There are a lot of things in Garden & Gun magazine I’ve never seen before, such as recipes for fried rabbit and glorious interior shots of the most incredible Southern architecture imaginable, and last night, I saw my first QR Code in the shape of Bermuda pants.
It’s a really clever idea, thought up by the Bermuda Department of Tourism, to help promote the island destination to a high-end audience.
Of course, the first thing I did was whip out my phone to scan said pants, and to my disappointment, the image didn’t scan. At least at first. QR Codes are designed to be scannable even with up to 30% degradation of the image, which allows codes to be manipulated, branding added, and even turned into a pair of shorts.
Lots of things can disrupt scanning, however. One of them is contrast. This image was in a dark red, which is fine. Not as good as black on white, but usually fine. But the marketer also degraded the image by creating the shape. Consequently, my phone had trouble recognizing the image in the lower light environment of our kitchen. I moved around a little, and on my third try, I found enough light to get it to scan.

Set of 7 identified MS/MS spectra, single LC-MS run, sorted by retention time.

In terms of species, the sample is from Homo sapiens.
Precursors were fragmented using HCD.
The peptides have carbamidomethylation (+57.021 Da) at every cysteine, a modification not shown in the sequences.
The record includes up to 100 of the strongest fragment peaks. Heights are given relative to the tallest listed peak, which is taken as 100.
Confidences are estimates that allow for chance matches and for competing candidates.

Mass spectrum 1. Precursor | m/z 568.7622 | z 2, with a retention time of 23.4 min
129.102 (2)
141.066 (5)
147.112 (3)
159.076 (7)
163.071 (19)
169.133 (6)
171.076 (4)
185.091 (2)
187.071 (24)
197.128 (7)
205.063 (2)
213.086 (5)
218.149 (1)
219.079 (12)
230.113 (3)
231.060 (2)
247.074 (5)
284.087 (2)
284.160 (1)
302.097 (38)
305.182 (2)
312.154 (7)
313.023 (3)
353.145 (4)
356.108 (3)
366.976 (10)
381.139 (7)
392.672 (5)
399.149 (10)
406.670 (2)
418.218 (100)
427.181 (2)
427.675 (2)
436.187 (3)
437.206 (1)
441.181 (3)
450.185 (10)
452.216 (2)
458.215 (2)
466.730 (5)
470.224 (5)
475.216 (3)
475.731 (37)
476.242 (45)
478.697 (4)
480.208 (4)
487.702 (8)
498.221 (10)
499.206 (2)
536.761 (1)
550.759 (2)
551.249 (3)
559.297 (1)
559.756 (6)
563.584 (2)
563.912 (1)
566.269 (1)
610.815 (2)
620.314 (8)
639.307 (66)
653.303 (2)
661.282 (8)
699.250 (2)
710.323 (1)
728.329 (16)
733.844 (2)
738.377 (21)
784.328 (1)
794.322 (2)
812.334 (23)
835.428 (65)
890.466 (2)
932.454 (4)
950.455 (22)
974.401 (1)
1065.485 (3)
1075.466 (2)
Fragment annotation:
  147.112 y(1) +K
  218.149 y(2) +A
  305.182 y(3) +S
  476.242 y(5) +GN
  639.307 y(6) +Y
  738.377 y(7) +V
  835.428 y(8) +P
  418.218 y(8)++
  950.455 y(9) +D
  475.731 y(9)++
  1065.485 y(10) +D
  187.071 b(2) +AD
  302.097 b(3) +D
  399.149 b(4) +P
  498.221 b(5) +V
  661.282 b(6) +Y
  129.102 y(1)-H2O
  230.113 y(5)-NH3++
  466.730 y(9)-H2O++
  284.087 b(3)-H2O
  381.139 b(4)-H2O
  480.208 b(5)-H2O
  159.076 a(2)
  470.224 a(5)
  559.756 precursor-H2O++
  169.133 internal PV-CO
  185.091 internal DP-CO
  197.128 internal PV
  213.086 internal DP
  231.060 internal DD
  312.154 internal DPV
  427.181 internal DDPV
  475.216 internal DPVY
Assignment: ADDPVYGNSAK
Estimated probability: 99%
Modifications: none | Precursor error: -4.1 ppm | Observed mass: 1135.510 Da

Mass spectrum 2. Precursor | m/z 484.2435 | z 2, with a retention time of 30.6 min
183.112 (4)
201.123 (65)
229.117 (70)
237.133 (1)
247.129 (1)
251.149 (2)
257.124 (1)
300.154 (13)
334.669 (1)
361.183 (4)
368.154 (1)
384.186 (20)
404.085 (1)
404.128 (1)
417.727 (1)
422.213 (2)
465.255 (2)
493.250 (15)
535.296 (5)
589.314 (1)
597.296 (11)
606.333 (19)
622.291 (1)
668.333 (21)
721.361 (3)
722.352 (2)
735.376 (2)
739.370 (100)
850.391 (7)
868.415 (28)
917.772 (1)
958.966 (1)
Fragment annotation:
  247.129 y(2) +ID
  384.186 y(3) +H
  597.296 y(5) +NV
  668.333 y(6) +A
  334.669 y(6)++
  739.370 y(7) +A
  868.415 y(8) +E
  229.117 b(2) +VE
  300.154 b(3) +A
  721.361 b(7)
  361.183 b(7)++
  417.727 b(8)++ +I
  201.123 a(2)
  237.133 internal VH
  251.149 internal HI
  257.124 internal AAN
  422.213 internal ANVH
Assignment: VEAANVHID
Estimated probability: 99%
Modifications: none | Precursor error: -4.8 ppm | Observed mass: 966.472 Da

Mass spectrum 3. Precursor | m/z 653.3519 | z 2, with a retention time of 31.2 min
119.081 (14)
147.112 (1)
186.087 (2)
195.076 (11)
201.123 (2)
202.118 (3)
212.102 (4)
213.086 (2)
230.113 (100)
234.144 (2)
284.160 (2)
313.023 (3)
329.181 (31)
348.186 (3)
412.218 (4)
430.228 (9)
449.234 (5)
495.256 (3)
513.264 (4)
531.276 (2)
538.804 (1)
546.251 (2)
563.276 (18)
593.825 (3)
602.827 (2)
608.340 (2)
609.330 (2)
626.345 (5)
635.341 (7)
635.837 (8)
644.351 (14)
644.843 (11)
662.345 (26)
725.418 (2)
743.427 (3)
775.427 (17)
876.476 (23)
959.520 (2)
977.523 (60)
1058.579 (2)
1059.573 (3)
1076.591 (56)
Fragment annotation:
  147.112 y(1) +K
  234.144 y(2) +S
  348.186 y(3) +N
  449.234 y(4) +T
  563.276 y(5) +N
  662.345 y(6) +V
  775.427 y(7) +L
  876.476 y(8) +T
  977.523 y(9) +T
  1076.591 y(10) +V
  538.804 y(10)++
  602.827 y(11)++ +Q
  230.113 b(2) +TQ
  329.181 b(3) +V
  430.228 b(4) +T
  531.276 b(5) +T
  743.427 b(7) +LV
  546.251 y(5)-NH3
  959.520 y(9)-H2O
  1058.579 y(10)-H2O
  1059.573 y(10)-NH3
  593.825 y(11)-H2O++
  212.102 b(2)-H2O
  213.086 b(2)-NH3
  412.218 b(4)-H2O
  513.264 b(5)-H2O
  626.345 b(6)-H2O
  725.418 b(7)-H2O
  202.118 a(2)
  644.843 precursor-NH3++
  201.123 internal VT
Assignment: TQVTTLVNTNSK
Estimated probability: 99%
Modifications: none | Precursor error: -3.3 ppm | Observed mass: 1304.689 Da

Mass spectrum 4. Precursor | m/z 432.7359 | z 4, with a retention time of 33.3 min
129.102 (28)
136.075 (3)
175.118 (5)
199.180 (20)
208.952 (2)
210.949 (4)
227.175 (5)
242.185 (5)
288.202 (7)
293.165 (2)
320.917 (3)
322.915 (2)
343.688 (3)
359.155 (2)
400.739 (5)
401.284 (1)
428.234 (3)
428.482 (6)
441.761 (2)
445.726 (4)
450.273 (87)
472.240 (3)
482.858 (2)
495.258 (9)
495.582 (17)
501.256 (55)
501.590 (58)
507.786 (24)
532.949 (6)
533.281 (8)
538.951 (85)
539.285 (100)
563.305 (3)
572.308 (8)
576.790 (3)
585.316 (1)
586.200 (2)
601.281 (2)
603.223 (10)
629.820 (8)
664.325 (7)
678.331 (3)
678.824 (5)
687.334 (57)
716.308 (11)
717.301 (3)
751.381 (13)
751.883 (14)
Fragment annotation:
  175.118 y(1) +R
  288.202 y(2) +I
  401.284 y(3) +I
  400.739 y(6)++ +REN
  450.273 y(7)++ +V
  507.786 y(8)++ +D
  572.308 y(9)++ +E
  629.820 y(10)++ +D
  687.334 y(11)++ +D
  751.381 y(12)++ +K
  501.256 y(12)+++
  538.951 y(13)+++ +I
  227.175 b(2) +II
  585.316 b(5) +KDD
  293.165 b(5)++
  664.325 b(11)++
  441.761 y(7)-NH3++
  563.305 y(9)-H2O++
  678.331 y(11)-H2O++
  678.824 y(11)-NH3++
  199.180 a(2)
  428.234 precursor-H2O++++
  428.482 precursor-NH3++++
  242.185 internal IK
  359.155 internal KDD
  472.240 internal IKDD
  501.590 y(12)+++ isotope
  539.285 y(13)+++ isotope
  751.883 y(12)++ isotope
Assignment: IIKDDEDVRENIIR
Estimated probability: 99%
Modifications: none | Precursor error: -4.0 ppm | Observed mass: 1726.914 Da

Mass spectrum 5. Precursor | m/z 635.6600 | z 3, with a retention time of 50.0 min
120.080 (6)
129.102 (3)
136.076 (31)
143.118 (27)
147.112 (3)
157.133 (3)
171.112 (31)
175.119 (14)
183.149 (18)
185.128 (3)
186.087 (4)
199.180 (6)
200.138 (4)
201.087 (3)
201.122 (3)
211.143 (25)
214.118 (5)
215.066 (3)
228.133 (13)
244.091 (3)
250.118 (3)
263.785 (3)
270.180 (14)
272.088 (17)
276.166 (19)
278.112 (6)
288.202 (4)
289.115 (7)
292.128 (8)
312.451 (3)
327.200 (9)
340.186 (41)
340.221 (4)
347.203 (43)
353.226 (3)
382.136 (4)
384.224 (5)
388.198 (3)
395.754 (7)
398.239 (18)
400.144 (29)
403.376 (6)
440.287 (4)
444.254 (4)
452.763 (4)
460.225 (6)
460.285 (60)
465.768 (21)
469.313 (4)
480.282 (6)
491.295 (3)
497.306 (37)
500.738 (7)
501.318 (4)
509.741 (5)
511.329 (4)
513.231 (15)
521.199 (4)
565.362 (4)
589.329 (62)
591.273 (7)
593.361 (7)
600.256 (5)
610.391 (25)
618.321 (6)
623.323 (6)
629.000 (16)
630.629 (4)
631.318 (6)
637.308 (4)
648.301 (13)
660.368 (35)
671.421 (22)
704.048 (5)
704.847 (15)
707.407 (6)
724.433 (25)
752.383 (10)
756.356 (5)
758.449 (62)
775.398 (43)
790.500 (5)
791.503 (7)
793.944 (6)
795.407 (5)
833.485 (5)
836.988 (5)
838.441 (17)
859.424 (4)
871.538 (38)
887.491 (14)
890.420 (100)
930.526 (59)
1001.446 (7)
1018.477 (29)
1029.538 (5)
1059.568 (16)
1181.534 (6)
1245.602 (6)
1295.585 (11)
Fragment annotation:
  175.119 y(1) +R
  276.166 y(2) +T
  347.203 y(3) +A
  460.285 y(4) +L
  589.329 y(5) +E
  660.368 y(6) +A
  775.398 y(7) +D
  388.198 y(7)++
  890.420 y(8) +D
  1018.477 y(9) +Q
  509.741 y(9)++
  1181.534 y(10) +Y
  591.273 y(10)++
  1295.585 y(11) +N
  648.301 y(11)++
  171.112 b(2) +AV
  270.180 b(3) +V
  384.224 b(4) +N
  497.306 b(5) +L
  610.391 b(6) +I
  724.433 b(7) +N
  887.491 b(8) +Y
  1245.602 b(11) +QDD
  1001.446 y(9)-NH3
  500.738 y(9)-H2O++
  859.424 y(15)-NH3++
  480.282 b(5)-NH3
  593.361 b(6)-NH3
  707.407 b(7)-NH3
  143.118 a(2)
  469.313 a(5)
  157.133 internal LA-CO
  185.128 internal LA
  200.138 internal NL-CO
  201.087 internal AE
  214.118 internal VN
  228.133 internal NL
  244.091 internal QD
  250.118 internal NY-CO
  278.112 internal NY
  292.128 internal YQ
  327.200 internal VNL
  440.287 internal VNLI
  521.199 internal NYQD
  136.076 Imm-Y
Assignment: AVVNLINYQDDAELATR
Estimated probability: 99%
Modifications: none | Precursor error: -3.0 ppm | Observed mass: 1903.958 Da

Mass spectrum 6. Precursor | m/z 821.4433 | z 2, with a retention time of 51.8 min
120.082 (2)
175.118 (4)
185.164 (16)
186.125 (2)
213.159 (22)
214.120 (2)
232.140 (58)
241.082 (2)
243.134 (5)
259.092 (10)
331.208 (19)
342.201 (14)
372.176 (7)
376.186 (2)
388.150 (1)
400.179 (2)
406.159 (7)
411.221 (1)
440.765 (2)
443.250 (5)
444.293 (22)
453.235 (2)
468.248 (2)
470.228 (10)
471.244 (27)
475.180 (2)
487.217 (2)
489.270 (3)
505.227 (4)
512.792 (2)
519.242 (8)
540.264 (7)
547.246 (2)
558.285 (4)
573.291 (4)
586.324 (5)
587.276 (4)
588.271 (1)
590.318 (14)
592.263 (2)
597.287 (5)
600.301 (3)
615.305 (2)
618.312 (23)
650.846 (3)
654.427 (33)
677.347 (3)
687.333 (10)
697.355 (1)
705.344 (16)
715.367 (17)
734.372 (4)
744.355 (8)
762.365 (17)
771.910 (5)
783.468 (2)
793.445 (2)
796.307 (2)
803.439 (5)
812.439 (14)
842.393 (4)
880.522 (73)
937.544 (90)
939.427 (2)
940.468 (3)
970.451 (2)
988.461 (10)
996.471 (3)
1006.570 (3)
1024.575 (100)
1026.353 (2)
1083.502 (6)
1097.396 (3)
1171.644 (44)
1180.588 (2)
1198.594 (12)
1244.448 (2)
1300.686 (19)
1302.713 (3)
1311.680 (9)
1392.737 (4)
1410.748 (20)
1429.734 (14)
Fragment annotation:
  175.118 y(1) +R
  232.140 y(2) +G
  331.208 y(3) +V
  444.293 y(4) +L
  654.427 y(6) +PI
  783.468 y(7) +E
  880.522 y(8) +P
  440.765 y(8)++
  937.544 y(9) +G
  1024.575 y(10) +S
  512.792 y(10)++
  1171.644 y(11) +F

That’s great for me (especially if I want to go to Bermuda), but will readers of this publication or any other publication in which it appears know to move to a brighter environment if they can’t scan the code? Or will they simply give up and move on to the next advertisement? Most likely the latter.
If your clients are going to degrade the image for branding or other marketing goals, test, test, test! Don’t just test on different phones. Test different lighting conditions, as well.
Got to give them one thing. At least they didn’t put the QR Code in the gutter of the magazine. But if the ad ad been on a left-hand page, they would have!
This labelling news was spotted at The Digital Nirvana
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